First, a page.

Sterne, who had been seen as a part of the Abstract Expressionist movement early in her career, and was well acquainted with Elaine de Kooning, considered this book essential to understanding post-War American art.
This book is a compilation of Matisse’s letters, interviews, and short statements. Sterne recommended it highly, and it’s also received unanimous five-star reviews on Amazon as being essential reading for anyone interested in Matisse or art more generally.
It’s easy to see why Sterne would have loved this book so much: in interviews and correspondence over the years, Sterne herself expressed views uncannily similar to Matisse’s, and she must have found in his statements the confirmation of a like-minded soul.
Like Matisse, Sterne had a strong desire to experience what he called “a sense of religious awe” toward life, an impulse he discusses often in this collection. Also like Matisse, Sterne believed in the importance of meditation and of art being derived from “a kind of meditation.” Finally, like Matisse, Sterne believed in the importance of listening with the “inner eye.” By the time she read this collection in 1997, she was making drawings that she would describe as Matisse does his, as coming from the revelation of something beyond the self.
Sterne once said she loved the following quote from David Bohm and F. David Peet’s book, Science, Order and Creativity: “Reality is inexhaustible and whatever we say a thing is, it is also something more and something else.”
She was fascinated by books about consciousness and perception, books that interrogated the notion of boundaries, separations, and divisions, be they between mind and body; science and art; self and other.
Abrams’s The Spell of the Sensuous (1996) was one such book. It explores Western civilization’s destructive estrangement from nature and posits a more sustainable vision of the human encounter with a “more-than-human world,” based on what Abrams learns from consulting a wide range of peoples (such as shamans in Nepal) and philosophical texts.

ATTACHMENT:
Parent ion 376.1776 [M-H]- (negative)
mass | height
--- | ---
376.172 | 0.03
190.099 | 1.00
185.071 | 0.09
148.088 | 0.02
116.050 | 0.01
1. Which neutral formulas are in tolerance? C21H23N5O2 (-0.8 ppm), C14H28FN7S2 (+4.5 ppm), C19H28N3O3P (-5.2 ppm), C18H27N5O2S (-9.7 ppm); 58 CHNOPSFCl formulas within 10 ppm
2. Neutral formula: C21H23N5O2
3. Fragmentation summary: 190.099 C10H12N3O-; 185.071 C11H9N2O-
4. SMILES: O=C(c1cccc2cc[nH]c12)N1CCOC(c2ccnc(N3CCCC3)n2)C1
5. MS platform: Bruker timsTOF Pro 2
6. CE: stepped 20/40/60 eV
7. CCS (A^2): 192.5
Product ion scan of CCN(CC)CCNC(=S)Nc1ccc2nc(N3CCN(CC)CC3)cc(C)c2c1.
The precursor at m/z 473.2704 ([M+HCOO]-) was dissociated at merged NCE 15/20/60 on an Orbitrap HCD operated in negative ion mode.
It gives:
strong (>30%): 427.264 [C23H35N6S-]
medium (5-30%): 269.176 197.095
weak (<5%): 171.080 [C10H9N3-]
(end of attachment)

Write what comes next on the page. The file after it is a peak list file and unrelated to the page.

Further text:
“Important… marvelous… More like a revelation,” Sterne said of the book, which has come to take its place as a crucial work in contemporary environmental thinking. Abrams has gone on to publish many more works and is the founder and creative director of the Alliance for Wild Ethics (AWE).
Although Sterne underwent some very serious traumas in her life—she faced discrimination as a Jew in Romanian society; lost her father, a language teacher, at the age of nine; barely escaped a roundup of Jews at her apartment building in Bucharest in 1941—she maintained an inveterately optimistic outlook on life. This optimism held, generally, as she grew older. Still, she became more preoccupied with the problem of pain and suffering in her last years of life, more sensitive to the world’s never-ending cycle of violence.
In trying to deal with the upset this violence caused her, she turned to C.S. Lewis’s iconic work, The Problem of Pain, a fascinating book that has been continuously in print since 1940. In this book, C.S. Lewis tries to address the question that many people have asked at some point in their lives: If God is good, why does he allow us to suffer? In doing so, he takes us into the paradoxes of life, the thickets of free will, and the mysteries of human relationships, where no easy answers lie:
“Try to exclude the possibility of suffering which the order of nature and the existence of free-wills involve, and you find that you have excluded life itself.”C.S. Lewis